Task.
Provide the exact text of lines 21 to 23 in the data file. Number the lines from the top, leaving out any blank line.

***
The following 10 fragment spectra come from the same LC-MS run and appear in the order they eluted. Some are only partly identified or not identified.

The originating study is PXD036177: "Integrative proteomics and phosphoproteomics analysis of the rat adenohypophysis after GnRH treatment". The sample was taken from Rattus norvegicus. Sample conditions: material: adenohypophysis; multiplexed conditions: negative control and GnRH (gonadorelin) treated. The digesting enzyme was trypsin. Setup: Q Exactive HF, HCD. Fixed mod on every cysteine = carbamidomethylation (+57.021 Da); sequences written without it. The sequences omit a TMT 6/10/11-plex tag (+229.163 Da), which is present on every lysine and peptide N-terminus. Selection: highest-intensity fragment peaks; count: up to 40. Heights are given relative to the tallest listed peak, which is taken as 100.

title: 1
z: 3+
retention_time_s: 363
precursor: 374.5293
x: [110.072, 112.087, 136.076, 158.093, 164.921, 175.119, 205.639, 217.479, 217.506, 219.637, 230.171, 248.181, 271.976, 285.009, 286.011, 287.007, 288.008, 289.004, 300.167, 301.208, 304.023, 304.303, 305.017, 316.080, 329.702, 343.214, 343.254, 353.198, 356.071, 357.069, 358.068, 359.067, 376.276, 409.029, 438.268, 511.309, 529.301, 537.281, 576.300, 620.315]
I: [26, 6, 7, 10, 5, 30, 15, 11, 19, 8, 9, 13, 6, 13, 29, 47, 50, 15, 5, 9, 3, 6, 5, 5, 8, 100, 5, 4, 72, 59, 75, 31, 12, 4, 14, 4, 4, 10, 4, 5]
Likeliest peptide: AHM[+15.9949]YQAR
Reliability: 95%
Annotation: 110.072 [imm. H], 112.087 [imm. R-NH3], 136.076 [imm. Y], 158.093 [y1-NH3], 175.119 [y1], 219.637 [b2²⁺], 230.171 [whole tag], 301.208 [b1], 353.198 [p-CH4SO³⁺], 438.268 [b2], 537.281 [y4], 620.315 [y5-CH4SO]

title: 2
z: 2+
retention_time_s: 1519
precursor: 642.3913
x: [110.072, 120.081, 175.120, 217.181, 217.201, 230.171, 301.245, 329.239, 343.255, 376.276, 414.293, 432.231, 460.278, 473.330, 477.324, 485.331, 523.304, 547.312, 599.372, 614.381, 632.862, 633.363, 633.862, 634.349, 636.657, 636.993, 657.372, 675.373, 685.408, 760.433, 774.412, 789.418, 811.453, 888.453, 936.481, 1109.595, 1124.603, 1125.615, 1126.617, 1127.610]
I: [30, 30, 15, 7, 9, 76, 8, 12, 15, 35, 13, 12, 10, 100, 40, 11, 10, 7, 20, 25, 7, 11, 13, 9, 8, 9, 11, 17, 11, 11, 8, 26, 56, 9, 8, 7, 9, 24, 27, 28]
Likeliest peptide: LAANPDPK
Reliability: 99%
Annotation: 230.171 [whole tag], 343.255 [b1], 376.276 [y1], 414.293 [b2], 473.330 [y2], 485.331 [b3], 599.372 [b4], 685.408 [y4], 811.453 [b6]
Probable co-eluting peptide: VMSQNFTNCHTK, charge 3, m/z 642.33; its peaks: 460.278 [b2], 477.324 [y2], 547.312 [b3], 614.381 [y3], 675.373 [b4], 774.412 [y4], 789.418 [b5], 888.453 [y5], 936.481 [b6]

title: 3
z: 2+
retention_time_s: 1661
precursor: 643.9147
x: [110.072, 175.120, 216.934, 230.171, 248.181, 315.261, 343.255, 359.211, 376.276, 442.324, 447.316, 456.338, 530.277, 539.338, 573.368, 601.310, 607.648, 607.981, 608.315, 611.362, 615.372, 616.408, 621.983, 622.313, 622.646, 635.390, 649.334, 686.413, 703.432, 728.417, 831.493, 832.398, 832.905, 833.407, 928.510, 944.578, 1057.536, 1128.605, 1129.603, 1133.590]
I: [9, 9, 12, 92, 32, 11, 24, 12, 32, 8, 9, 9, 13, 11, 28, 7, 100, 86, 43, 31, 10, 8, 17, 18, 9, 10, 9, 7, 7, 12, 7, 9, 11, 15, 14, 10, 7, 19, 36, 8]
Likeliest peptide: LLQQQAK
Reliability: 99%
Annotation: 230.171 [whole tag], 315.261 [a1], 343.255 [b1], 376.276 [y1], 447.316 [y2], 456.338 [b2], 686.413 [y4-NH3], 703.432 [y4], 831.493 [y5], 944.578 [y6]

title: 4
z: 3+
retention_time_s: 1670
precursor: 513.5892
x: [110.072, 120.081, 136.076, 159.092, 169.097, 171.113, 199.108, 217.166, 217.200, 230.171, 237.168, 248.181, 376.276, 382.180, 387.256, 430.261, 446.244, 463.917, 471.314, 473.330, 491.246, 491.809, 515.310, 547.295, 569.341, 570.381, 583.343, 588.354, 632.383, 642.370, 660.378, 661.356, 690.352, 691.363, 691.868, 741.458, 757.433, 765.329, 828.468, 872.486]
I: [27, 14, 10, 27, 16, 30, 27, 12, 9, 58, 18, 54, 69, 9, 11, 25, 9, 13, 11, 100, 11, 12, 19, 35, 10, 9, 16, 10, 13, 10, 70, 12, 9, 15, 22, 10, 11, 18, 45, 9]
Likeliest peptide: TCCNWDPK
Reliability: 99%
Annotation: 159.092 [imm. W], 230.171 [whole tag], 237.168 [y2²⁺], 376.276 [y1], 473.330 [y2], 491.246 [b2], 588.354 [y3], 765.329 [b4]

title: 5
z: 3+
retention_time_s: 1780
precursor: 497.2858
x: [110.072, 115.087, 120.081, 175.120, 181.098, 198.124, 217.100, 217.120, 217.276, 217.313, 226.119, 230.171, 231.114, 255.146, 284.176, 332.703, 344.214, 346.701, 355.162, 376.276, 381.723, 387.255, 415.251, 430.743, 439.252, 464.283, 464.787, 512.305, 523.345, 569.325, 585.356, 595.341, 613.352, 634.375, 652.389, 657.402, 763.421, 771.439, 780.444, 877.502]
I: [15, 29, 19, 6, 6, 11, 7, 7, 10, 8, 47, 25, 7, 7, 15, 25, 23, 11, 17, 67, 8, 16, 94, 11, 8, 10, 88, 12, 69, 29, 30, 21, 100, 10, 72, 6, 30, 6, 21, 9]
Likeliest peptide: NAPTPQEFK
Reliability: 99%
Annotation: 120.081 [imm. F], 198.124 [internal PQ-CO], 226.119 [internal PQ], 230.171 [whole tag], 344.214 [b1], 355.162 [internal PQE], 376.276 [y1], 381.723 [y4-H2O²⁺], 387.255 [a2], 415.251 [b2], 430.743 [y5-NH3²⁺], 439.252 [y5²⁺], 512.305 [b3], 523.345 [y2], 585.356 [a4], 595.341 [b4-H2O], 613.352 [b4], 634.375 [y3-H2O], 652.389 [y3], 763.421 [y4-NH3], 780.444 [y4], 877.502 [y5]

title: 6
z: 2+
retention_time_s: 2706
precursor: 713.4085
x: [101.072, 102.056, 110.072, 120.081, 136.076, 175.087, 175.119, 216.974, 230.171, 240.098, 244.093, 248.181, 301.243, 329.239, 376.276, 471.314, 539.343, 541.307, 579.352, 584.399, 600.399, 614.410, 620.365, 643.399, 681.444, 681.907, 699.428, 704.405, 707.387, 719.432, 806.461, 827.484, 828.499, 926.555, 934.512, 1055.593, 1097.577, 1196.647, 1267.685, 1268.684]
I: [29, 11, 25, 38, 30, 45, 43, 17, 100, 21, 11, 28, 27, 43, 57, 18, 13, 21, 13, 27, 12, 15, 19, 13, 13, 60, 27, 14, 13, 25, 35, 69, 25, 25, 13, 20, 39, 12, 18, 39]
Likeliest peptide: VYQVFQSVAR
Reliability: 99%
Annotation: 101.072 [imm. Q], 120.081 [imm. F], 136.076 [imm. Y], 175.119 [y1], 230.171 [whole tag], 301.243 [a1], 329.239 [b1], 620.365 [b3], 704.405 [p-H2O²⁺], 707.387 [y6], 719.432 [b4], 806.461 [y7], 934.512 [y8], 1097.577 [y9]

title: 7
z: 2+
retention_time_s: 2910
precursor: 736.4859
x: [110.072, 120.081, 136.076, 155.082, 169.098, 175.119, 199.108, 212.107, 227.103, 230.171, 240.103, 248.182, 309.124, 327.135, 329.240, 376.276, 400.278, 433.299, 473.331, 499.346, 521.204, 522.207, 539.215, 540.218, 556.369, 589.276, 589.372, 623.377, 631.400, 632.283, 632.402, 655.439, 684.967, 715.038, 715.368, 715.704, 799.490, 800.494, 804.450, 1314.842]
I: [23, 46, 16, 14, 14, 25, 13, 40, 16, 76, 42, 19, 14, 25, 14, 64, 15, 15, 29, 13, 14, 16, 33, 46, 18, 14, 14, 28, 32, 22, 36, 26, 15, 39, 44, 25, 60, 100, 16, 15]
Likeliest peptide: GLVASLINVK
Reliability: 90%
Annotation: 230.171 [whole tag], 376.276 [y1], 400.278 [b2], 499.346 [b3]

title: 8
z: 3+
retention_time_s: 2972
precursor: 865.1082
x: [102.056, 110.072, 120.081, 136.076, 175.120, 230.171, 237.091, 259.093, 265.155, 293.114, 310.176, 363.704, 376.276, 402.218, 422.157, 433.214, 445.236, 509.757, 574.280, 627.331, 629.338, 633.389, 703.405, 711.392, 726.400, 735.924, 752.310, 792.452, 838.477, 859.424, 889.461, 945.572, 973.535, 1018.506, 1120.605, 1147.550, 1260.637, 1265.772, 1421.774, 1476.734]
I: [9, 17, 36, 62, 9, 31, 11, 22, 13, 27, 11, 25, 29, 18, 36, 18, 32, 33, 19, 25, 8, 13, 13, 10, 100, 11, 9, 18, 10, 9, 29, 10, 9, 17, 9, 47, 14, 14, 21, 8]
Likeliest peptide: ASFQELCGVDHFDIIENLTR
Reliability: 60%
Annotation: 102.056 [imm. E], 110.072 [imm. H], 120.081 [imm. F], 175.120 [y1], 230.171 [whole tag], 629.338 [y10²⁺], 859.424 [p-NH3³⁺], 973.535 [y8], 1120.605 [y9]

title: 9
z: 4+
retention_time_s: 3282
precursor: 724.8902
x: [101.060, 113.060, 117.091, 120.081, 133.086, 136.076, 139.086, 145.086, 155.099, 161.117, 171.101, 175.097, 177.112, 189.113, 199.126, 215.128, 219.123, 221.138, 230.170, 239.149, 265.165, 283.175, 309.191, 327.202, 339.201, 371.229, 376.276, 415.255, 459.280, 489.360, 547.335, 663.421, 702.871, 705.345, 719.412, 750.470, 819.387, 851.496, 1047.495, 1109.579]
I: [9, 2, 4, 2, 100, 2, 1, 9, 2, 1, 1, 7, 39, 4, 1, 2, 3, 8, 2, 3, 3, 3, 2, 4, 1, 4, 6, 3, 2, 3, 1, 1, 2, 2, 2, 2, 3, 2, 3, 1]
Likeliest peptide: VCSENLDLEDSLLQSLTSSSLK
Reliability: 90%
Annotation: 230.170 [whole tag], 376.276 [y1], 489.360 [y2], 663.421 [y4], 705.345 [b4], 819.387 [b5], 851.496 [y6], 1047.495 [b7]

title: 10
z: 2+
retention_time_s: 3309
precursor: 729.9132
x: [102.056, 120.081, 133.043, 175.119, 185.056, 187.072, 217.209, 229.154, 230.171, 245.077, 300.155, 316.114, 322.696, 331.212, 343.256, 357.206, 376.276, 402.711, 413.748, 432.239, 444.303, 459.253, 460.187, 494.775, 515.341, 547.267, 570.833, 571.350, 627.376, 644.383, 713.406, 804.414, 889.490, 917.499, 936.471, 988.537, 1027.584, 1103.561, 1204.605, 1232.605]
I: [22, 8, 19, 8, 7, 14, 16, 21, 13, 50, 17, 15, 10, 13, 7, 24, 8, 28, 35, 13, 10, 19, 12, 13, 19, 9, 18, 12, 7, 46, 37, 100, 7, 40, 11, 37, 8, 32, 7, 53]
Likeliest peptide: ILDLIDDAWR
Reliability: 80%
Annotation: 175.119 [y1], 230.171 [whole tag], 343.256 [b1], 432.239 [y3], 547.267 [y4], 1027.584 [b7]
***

Probable co-eluting peptide: VMSQNFTNCHTK, charge 3, m/z 642.33; its peaks: 460.278 [b2], 477.324 [y2], 547.312 [b3], 614.381 [y3], 675.373 [b4], 774.412 [y4], 789.418 [b5], 888.453 [y5], 936.481 [b6]

title: 3
z: 2+